Peter Lunt: Yes, that’s right. The early work, which was very much focused on everyday life, did look at some institutional contexts, mainly work contexts, but basically Goffman was looking at the contexts of modern liberal democratic societies, and was very interested in the capability that people had to constitute their own scenes, to constitute themselves through social interaction, and in this there’s a theme that runs right through his work, which is that there’s a hidden normative agenda, or some people say not so hidden, to sort of support in a way American liberalism, and the idea that the free society is one in which you can get these spaces in which you can constitute yourself through your interaction with your peers, and where institutions, as it were, healthy institutions, would allow for that possibility, would almost be built, would emerge from this capacity of human beings to constitute order. So the order and institutional order would be an emergent order from the qualities of human interaction, and what he was very interested in, therefore, was testing that idea by looking precisely at an institutional setting that didn’t have those characteristics, and an example of that would be a mental hospital.
Nigel Warburton: Now, the performing individual is put under special pressures within a psychiatric hospital, and Goffman experienced that at first hand.
Peter Lunt: He did, it was an extraordinary study, he got agreement to sit and do an ethnography, I think he was there for between nine months and a year, and he was basically hanging out on the ward, and he very much did the ethnography, he says, and I think this is borne out in his fantastic book Asylums, from the perspective of the inmates. If we think of the idea of social institutions as constraining the kinds of opportunity for individuals to constitute themselves, which is what he’s been concerned about in The Presentation of Self, he’s now almost like testing out his own theory by finding an extreme formulation, an extreme context in which it’s going to be incredibly difficult for anything like the kind of things he’s been looking at in The Presentation of Self, and his other work. It’s going to be very, very difficult for people to constitute themselves through social interaction because of the constraints and controls on everyday life. He illustrates this beautifully in Asylums, when he talks about individuals being admitted into the mental hospital, and he talks about a process he regards as an attempt to annihilate the self. Basically the person has their clothes removed, they’re taken through a whole set of bureaucratic procedures, and there’s a sort of social distancing from everyday life that is taking place, as it were, as you enter this institution.
Nigel Warburton: So, as you enter the hospital, you lose the props which allow you to play the roles that you’ve been accustomed to?
Peter Lunt: Yes, that’s right and what’s been brought home to you very clearly is that you don’t have the freedoms that are part of the freedoms of this liberal democratic society that Goffman’s been very interested in, so clearly here there’s another agenda for Goffman: it’s a set of concerns about the possibilities for the kinds of liberal society that he was obviously, cherished. So his concerns were whether or not institutional forms would constrain personal freedoms, basically, and he’s chosen a context which is going to be a very good test of that. How can people carry on living as human beings, because for him there’s again another normative conception in his work, and it’s a normative conception of what it is to be a human being. We might regard it as a minimal ethic, it’s the possibility for a person to have that potential to realise themselves socially through their free interactions with others in a society, and if social constraints stop that possibility, then people cannot realise themselves. Now, if we tie that back to this notion of emergence that he has, this has a broader normative concern, the ‘good society’ will not be able to form itself because the lifeblood of the ‘good society’ is the emergence of institutions from people’s free social interactions.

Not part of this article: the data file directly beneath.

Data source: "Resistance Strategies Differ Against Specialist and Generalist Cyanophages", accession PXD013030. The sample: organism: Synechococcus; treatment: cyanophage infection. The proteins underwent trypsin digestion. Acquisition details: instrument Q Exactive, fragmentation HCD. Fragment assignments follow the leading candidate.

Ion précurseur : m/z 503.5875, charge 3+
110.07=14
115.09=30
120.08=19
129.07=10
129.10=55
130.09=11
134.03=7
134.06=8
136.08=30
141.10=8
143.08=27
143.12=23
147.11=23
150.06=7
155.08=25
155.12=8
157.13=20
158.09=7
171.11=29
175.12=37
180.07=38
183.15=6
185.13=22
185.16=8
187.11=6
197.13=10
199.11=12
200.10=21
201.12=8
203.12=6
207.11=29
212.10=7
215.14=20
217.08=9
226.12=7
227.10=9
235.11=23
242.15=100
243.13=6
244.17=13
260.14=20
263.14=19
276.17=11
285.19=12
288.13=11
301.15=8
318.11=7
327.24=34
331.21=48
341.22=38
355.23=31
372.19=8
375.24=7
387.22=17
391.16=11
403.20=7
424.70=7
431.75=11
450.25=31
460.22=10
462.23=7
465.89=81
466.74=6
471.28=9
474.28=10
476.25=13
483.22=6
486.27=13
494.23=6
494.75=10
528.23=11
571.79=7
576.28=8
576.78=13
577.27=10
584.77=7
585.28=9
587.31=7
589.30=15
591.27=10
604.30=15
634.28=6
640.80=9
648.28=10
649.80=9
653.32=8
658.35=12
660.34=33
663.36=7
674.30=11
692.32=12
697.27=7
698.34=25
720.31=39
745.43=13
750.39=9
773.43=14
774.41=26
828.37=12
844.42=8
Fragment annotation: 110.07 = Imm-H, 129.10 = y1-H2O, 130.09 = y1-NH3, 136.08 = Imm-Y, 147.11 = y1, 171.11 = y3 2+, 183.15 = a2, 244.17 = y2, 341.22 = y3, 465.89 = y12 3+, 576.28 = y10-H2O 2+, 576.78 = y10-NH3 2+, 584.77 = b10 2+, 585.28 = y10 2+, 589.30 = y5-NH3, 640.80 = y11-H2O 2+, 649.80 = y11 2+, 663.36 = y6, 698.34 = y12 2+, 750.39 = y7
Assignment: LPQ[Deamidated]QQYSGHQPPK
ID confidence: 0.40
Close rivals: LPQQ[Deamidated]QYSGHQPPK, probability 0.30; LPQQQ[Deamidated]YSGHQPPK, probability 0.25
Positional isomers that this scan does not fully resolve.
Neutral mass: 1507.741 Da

Nigel Warburton: So are you suggesting that these kind of institutions, he calls ‘total institutions’, things like a psychiatric hospital or a boarding school – where there is no easy backstage to find, where you lose a lot of your props to create your own identity – that they’re on the road to totalitarianism?
Peter Lunt: Well, I think that he doesn’t put it in those terms, but I think it’s pretty clear that that was his agenda, but I don’t know if he was really necessarily trying to make a comment on totalitarian society, he was trying to say something much more subtle, which is the tendencies of modern society towards totalitarianism, and totalitarianism is, as it were, a micro-totalitarianism to match his micro-sociology.
Nigel Warburton: So we’ve been talking about what’s usually known as Goffman’s dramaturgical account of human interaction. That’s not his last word on society is it?
Peter Lunt: No, it isn’t. That partly comes from the fact that he didn’t just use the drama metaphor. He used two other metaphors in his early work on social interaction, and one of them was the notion of ritual. Now, the notion of ritual was right there from the beginning, and there are aspects of his dramaturgical work that talk about the ritual elements, I mean theatre is full of rituals and so he was conjoining this idea of presenting ourselves through drama through another form of social order, being the ritual, and so that got him into different kinds of territory, in particular it got him into an engagement with Durkheim. Durkheim’s last book was a sociological analysis of anthropological work on primitive religion. It gave an account of ritual in a way that gave us an understanding of individualism in modern society, in which the sacred was attached to the individual. We honour the individual through our social interactions, through the politeness, through the care with which we take of the other through social interaction. And you can see how this fits the dramaturgical metaphor quite well, but it’s a different set of ideas, it’s treating the other as a sacred totemic object and making that happen through our respect, through our politeness. So, a lot of his work began to look at the ways in which social interaction was held together as an ethic, as an ethic of care, in a sense.